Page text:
Problems persist, flight cuts considered
In a summer rife with air travel troubles, Southwest Airlines has at times struggled more than its competitors, vexing travelers and employees alike.
The airline, which for years has staked its sterling reputation on being a reliable airline and great place to work, pledged in late July that fixes were on the way, but it appears the problems are far from over and will drag into the fall.
Southwest Chief Operating Officer Mike Van de Ven told employees in a memo Friday that the airline continues to face operational challenges and is looking into reducing fall flights. The latter would mean more flight changes or cancellations for travelers who already purchased tickets, a problem that has persisted throughout the pandemic.
“There is no question that we are not out of the woods yet,” Van de Van said. “Normally, we would start to feel some relief this week as we exit from our peak summer schedule, but that has not happened – our operation continues to have unique challenges compared to whatever a ‘normal’ year is, making it difficult to predict or plan for our operation.”
Van de Ven ticked off a long line of pandemic-related issues, including hiring challenges, delays in connecting travelers and their bags, food and hotels for flight crews and the recently extended federal mask mandate, which means tensions are still high among passengers.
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Van de Ven said Southwest is evaluating its flight schedules for the October-December quarter, which includes the busy holiday travel season, but did not offer specifics.
“We’re taking a serious look at flight levels to ensure that our flying aligns with the staffing needed to operate within this more complicated COVID environment.”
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Southwest flight attendants, pilots fuming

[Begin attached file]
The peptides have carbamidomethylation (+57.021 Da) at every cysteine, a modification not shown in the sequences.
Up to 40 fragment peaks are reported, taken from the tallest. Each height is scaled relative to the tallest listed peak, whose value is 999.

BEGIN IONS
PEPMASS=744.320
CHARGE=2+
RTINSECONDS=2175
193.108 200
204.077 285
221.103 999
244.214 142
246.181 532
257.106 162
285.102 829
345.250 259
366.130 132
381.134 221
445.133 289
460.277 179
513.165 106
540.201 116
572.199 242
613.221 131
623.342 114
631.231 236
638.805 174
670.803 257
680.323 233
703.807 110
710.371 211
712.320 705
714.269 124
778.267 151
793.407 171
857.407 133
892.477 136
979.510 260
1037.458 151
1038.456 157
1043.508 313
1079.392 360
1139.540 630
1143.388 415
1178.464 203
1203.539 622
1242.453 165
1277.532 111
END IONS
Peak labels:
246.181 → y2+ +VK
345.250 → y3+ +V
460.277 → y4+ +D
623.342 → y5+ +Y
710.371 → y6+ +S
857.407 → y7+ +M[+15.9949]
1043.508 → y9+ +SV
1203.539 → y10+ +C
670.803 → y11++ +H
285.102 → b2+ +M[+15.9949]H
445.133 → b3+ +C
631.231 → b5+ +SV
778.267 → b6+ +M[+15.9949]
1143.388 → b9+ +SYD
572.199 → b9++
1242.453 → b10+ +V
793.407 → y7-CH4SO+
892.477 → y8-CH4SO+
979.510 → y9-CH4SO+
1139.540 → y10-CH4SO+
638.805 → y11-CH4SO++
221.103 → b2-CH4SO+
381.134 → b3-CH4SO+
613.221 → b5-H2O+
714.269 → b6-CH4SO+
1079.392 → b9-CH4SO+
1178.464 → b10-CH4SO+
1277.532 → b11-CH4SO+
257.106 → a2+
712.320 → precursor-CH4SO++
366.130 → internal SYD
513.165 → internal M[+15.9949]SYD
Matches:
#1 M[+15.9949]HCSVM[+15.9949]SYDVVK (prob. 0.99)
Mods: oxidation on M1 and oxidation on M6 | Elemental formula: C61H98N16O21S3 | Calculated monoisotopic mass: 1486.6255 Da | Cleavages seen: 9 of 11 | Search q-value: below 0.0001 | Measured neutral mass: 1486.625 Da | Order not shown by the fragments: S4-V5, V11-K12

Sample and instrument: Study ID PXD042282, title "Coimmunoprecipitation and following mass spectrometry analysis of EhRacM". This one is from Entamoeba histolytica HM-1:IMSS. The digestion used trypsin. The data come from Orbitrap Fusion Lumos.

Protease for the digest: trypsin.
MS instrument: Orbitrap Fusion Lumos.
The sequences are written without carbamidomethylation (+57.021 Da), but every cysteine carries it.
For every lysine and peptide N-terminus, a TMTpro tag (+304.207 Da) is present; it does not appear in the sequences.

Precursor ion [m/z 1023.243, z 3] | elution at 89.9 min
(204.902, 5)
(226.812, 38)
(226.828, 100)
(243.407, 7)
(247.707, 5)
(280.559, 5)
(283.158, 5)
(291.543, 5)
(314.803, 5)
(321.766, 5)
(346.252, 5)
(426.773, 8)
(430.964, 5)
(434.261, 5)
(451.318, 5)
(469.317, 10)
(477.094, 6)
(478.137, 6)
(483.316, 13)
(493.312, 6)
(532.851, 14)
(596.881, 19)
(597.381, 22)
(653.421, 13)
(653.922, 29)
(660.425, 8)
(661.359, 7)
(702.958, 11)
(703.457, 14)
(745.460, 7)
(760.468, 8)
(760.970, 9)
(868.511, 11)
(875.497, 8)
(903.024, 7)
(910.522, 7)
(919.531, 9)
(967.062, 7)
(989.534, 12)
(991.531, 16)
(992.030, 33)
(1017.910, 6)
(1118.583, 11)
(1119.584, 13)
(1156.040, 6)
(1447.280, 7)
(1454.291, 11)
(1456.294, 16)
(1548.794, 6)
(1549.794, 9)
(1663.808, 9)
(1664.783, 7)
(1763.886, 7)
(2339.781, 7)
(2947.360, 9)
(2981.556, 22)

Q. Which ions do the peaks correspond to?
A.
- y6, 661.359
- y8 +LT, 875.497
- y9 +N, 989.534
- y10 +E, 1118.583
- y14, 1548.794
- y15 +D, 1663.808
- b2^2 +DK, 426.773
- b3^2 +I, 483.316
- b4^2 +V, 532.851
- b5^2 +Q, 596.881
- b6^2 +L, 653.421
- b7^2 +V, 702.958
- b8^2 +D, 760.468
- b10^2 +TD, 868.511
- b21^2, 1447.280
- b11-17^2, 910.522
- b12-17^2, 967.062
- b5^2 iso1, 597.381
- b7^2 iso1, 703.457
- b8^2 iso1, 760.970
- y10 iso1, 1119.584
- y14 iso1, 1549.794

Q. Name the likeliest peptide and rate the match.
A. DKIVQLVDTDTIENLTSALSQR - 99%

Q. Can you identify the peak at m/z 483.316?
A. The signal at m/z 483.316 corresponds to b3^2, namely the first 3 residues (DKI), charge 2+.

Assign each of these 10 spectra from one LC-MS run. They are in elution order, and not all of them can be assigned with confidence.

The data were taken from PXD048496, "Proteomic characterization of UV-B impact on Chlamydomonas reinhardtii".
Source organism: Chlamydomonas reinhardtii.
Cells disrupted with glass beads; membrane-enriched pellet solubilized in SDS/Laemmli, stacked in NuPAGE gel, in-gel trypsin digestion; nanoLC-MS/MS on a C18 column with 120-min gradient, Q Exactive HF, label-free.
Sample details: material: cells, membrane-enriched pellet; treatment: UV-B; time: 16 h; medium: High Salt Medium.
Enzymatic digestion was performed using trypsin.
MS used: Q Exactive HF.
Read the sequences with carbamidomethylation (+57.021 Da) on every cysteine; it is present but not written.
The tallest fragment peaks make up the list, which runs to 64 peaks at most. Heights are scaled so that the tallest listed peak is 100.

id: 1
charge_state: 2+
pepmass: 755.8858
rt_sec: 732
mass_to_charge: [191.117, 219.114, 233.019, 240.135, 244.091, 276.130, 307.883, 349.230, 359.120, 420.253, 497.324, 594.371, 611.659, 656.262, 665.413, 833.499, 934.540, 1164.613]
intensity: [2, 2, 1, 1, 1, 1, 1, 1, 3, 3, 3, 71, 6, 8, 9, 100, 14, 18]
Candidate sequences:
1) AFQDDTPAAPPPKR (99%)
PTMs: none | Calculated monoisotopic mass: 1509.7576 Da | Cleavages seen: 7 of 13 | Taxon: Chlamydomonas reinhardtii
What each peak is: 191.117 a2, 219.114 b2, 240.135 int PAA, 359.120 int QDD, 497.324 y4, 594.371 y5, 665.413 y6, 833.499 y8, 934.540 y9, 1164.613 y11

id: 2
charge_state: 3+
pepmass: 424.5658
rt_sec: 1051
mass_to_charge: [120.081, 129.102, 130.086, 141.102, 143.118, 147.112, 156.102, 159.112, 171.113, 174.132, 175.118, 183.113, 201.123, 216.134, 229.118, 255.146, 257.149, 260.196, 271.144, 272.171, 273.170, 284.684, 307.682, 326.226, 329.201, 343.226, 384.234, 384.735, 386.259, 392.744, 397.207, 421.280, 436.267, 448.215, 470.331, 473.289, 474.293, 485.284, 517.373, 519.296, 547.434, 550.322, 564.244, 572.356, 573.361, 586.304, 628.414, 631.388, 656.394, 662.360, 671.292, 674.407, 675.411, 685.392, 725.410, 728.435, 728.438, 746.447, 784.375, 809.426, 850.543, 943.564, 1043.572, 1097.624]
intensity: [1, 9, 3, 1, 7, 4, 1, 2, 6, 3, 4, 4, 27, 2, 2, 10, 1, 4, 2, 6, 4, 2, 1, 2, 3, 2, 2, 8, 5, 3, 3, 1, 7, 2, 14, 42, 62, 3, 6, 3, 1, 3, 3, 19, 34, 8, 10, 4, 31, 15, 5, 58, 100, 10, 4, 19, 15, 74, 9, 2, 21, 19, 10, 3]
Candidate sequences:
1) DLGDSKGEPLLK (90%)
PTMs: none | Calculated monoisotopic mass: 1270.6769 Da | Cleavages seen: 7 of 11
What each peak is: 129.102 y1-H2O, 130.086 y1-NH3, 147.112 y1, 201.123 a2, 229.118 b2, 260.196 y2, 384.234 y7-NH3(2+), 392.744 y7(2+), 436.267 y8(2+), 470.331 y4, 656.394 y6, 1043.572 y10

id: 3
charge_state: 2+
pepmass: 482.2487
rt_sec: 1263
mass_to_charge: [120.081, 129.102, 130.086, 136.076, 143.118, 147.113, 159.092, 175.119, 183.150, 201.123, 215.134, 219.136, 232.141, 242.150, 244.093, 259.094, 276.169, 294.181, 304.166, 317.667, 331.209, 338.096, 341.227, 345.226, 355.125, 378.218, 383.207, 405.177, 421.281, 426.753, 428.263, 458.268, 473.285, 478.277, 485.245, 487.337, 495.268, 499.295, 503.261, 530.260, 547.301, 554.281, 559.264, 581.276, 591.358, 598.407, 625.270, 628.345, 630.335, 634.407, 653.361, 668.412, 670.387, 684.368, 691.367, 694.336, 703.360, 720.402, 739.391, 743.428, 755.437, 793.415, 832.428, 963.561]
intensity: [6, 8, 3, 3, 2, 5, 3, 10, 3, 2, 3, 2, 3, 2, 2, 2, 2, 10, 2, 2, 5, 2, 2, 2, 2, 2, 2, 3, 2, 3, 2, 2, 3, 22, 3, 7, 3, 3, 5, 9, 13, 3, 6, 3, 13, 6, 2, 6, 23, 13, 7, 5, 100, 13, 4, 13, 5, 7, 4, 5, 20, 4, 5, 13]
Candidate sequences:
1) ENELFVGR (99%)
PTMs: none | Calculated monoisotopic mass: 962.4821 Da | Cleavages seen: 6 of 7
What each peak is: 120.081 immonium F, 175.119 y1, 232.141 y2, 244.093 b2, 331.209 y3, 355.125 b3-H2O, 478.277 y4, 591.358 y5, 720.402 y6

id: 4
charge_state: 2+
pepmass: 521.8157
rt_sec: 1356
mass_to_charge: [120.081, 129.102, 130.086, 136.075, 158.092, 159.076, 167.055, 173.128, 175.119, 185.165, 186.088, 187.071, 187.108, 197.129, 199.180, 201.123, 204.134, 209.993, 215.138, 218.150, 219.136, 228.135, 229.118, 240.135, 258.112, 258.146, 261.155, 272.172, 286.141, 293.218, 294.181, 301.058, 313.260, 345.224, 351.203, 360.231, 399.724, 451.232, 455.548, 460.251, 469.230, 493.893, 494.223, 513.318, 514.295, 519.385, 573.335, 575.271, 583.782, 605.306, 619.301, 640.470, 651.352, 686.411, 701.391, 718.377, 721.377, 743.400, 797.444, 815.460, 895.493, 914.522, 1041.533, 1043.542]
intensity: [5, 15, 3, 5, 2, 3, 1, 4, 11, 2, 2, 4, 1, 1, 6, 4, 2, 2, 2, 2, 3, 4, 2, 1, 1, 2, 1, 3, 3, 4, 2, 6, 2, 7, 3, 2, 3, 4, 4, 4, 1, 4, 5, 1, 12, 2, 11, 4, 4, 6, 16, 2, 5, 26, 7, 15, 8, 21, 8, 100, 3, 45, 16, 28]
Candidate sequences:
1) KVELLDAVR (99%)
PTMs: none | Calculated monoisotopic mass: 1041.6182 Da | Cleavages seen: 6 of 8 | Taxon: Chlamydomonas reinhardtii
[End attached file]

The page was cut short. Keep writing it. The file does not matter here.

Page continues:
Van de Ven’s update to employees, which included an apology, comes against a backdrop of growing acrimony among Southwest pilots and flight attendants.
They say they are fed up with what they see as Southwest’s haphazard planning for and handling of the post-vaccination travel surge. The airline canceled a higher percentage (3.3%) of flights than any U.S. carrier in June, according to figures on domestic flights released by the U.S. Department of Transportation Friday and had the second lowest on-time arrival rate after budget carrier Allegiant.
Significant flight cancellations and delays continued in July and so far in August, according to aviation data firm Cirium, though United and American also struggled, in some cases faring worse.
In July, Southwest canceled 1.6% of all flights, including international flights, about equal to American and fewer than United (2.3%) but far more than Delta. So far in August, Southwest has canceled 3.3% of its flights, fewer than American but higher than United and Delta, according to Cirium.
Flight crews say their work schedules have been thrown into disarray, with trips repeatedly extended at the last minute to cover shortfalls, and a scramble to find hotels and food on the road, shortening typical rest periods between flights. They also have issues with the airline’s COVID protocols for flight crews who are notified of exposure to the virus.